PHILADELPHIA — The bustle at the Washington Capitals’ draft table during Friday’s first round was almost non-existent, particularly after everyone returned from selecting Jakub Vrana at No. 13 overall. Following the descent from the stage, the only movement came whenever anyone stood to stretch their legs. Rookie general manager Brian MacLellan later said he spent the early part of the draft trying to move up, so the Capitals could select defenseman Haydn Fleury, but no teams bit. Thanks to that, Washington retained its second-round pick, so we’ll have some immediate action Saturday morning.
Greetings again from Wells Fargo Center and welcome to the second day of the 2014 NHL draft, where the final six rounds get crammed into one afternoon, starting at 10 a.m. The Capitals currently hold eight more selections: one in the second round (44th), one in the third (74th), two in the fourth (104th and 118th), one each in the fifth and sixth (134th and 164th), and finally two in the seventh (192nd and 194th).
That said, the Capitals have made trades in each of the past six drafts and MacLellan has made it clear he’s working the phones to find suitors. Of those past six trades, all but two have involved active NHL players or prospects, and not simply the swapping of picks.
“Priority’s defensemen,” MacLellan said Friday, right after expressing doubt that the Capitals could re-sign center Mikhail Grabovski.
Expect plenty of action on the second day, particularly if Washington remains bullish on improving the blue-line. On Friday, Vancouver dealt defenseman Jason Garrison to Tampa Bay for the 50th overall pick, so the Capitals could still conceivably package that No. 44 pick for something immediately productive.
In drafting Vrana, a speedy, hard-shooting winger from the Czech Republic who has spent the past three seasons climbing the ladder in Sweden, Washington tabbed a European with its first pick for the seventh straight season, something MacLellan said is unintentional.
“That’s not a conscious effort,” he said. “I think we’re looking for the best player that’s available.”
Vrana may indeed prove to be that, and the last first-round European drafted in the teens — Andre Burakovsky — appears to be a value pick by assistant general manager Ross Mahoney and his scouting staff. Vrana will return to Washington, D.C. with the team on Sunday and attend developmental camp, after which the Capitals will decide his future. Regardless of where Vrana plays next season, they will emphasize ice time; in the Swedish Hockey League last season, Vrana got buried on the fourth line for Linkoping, which caused an ESPN.com scouting report to mention his stalled development.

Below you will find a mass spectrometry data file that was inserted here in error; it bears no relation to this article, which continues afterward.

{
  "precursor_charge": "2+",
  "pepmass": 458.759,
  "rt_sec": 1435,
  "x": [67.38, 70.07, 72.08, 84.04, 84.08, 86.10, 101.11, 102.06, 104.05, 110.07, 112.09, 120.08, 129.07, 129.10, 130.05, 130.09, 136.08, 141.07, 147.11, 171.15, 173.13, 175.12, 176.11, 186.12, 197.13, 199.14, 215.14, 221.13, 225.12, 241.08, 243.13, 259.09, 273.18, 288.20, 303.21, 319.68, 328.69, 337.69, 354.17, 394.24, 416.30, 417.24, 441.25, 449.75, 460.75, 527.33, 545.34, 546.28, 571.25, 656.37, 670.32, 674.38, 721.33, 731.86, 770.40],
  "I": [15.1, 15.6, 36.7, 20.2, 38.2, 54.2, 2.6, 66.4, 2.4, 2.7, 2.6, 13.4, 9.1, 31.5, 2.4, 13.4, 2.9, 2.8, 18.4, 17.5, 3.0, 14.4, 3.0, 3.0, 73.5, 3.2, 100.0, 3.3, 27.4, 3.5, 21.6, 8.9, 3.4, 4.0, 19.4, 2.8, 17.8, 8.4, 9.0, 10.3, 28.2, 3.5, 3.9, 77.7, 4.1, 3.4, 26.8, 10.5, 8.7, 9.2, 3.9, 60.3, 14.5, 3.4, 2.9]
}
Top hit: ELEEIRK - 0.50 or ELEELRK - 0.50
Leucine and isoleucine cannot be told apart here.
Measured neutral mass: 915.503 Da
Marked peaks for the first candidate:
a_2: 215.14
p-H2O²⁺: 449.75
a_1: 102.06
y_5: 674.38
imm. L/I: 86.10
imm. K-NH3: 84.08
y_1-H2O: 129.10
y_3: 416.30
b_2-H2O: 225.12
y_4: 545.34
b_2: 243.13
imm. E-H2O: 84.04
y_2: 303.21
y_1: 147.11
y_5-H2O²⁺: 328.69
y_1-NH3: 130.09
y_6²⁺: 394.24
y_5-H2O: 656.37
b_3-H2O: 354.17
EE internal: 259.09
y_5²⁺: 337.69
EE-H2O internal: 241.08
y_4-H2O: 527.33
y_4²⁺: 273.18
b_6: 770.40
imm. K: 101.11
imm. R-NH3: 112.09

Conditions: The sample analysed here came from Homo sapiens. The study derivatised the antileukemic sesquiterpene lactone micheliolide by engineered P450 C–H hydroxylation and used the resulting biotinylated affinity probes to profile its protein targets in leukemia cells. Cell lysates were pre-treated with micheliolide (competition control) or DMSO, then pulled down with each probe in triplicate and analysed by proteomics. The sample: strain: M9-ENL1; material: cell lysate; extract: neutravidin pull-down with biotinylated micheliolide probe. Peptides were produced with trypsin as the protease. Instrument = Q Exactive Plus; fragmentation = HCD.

That said, MacLellan didn’t seem too concerned. Nor should he be. Vrana, 18, is graded one of the best Czech prospects out there and led the under-18 world championships in goals this past year. MacLellan said the Capitals scouts have called him “a sniper.”
“You’re playing with men and you’re doing well,” MacLellan said of Vrana’s time in the SHL. “That’s a good sign.”
Mahoney is expected to be made available to reporters after Saturday’s action wraps up. A live updates blog will be posted soon, where any trade information and all the Capitals picks will go.
>> One quick note: Former Capitals center Mike Ribeiro had his contract bought out by the Arizona Coyotes on Wednesday. The reasoning, according to general manager Don Maloney, was a bevy of “behavioral issues” that proved irreconcilable. In 48 games with Washington in the lockout-shortened 2012-13 season, Ribeiro tallied 49 points, but the Capitals let him walk in free agency, at which point he received a four-year, $22 million deal from the Coyotes. He lasted one season.
His past track record with coach Dave Tippett in Dallas made the management and coaching staffs believe they could handle whatever issues arose, but a source told FOX Sports Arizona that Ribeiro was late for practices, missed meetings, missed buses and even engaged in a shouting match with Tippett in the locker room after a game in Colorado.